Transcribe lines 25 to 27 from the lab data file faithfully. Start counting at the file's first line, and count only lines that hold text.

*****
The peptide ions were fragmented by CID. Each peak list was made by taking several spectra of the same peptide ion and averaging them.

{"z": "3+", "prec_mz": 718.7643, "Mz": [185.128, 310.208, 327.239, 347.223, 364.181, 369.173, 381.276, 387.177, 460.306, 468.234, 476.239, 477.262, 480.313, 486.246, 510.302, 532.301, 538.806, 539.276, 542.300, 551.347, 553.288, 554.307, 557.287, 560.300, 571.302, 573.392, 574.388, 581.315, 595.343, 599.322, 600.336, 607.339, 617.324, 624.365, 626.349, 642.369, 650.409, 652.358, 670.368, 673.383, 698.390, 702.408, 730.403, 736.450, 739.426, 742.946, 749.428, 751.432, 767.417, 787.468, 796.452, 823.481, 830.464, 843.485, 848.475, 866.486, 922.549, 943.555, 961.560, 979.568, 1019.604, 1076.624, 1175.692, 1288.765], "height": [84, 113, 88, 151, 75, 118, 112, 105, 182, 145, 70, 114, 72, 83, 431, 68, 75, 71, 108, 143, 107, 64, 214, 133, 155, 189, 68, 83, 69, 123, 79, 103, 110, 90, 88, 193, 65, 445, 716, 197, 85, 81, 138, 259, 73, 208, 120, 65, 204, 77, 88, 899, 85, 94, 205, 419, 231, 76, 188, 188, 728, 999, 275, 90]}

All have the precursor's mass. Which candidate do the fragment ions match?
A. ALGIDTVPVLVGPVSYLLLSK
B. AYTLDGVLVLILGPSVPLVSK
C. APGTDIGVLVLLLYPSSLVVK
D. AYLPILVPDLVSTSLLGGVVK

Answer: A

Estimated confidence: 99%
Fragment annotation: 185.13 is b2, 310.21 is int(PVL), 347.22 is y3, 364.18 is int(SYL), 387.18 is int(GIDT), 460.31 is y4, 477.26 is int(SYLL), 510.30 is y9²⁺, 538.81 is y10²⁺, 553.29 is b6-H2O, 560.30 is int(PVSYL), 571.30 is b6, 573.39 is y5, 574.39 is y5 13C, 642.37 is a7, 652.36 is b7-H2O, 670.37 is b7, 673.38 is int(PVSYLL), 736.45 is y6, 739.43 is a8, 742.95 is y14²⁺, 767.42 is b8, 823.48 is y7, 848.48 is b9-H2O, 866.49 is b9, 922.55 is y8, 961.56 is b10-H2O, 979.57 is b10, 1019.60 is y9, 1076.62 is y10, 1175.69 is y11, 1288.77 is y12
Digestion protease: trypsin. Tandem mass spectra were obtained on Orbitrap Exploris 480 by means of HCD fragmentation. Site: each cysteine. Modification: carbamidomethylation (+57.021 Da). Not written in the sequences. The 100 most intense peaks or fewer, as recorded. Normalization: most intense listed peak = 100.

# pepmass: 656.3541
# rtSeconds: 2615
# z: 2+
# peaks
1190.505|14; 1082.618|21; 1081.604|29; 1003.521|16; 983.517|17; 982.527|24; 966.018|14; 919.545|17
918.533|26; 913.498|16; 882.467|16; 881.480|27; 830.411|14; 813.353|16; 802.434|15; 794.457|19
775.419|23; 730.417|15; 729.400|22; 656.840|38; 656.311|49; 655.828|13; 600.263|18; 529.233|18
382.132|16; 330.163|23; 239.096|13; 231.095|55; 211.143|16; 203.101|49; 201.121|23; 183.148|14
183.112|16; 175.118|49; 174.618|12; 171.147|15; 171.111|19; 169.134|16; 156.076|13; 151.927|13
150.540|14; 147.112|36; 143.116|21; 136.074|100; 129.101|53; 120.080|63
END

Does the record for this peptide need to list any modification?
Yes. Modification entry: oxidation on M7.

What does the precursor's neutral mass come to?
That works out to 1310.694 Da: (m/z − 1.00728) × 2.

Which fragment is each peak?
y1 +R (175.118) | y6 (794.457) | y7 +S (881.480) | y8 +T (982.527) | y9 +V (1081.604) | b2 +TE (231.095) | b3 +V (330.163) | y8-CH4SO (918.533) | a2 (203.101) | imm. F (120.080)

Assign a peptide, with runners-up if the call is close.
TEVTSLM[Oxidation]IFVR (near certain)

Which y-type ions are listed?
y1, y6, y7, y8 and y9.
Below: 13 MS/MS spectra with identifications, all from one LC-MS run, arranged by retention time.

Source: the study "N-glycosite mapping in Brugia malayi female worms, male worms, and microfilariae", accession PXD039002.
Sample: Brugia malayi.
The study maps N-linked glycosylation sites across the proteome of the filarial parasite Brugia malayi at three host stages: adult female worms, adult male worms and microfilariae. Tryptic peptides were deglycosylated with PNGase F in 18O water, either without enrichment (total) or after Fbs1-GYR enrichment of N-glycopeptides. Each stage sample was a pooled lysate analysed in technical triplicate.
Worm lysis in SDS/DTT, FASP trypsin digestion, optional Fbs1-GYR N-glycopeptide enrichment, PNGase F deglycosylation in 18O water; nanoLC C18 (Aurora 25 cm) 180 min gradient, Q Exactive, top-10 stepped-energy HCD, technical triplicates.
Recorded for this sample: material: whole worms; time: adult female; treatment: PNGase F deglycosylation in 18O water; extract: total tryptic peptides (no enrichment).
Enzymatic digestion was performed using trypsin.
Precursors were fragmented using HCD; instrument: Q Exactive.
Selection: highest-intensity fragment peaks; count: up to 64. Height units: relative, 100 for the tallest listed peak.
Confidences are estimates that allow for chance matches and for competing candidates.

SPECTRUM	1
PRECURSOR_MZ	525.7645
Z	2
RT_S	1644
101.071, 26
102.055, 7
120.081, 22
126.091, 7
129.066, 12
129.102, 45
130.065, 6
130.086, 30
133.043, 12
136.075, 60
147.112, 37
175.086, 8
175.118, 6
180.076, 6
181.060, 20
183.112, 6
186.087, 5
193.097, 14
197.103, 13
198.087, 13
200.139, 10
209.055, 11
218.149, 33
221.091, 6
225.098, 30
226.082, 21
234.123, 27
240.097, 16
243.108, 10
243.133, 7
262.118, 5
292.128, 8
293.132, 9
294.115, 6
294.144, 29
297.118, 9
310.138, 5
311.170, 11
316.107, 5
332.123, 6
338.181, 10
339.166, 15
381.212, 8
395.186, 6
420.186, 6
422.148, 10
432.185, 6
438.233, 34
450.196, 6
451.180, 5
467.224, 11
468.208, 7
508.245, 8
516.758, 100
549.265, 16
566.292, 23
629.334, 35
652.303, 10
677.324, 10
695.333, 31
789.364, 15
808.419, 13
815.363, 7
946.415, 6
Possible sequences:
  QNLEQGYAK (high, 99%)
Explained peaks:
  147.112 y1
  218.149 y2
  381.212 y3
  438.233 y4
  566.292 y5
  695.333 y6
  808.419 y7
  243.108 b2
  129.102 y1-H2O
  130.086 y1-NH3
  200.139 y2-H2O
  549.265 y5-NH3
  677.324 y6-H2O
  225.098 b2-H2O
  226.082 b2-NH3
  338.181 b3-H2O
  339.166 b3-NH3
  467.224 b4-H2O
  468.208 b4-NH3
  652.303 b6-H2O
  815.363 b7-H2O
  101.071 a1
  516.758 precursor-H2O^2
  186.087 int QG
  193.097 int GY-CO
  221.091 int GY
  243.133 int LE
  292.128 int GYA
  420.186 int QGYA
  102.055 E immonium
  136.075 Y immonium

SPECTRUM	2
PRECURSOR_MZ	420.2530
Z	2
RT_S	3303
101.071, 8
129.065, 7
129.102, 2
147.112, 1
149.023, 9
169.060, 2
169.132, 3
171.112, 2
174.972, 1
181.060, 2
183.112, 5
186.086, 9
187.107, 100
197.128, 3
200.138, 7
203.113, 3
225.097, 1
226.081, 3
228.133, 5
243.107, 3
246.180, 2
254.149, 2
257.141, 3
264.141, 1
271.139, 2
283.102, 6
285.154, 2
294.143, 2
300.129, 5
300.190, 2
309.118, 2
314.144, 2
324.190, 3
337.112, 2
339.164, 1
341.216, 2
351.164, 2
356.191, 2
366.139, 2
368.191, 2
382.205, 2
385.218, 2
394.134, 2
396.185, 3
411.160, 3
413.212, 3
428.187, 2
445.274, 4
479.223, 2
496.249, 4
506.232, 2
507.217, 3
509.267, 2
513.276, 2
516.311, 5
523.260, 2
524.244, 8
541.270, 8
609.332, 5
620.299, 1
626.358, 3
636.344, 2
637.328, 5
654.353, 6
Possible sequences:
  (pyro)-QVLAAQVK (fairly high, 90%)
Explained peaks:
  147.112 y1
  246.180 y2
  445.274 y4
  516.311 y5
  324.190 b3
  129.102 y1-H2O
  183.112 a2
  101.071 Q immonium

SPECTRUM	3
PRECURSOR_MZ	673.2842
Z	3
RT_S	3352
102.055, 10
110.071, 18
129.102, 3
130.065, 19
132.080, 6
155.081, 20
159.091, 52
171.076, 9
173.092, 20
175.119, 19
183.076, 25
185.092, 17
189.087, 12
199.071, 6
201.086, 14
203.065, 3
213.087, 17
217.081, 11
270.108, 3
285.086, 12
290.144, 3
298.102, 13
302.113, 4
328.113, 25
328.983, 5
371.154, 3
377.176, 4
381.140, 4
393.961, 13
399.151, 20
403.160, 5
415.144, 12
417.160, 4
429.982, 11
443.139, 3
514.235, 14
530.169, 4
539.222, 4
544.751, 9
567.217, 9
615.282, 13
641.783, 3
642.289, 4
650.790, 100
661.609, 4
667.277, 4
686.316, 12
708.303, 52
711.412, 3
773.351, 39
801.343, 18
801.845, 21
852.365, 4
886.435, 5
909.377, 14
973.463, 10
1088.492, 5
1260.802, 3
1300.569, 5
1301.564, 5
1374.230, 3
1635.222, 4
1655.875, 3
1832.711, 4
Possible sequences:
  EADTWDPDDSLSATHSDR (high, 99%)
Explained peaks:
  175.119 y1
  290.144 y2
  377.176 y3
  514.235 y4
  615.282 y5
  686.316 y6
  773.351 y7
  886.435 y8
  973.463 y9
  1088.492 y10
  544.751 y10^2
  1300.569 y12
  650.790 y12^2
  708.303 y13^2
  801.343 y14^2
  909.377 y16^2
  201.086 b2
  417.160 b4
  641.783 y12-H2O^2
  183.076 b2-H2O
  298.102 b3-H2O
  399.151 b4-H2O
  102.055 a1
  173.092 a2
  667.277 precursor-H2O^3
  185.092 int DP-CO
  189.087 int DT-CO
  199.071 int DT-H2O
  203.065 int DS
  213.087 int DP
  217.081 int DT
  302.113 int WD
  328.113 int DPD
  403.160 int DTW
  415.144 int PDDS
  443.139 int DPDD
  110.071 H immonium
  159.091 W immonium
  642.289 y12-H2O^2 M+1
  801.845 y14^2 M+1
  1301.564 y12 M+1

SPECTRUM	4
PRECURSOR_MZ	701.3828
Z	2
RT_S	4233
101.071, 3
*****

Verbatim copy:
What does the precursor's neutral mass come to?
That works out to 1310.694 Da: (m/z − 1.00728) × 2.

Which fragment is each peak?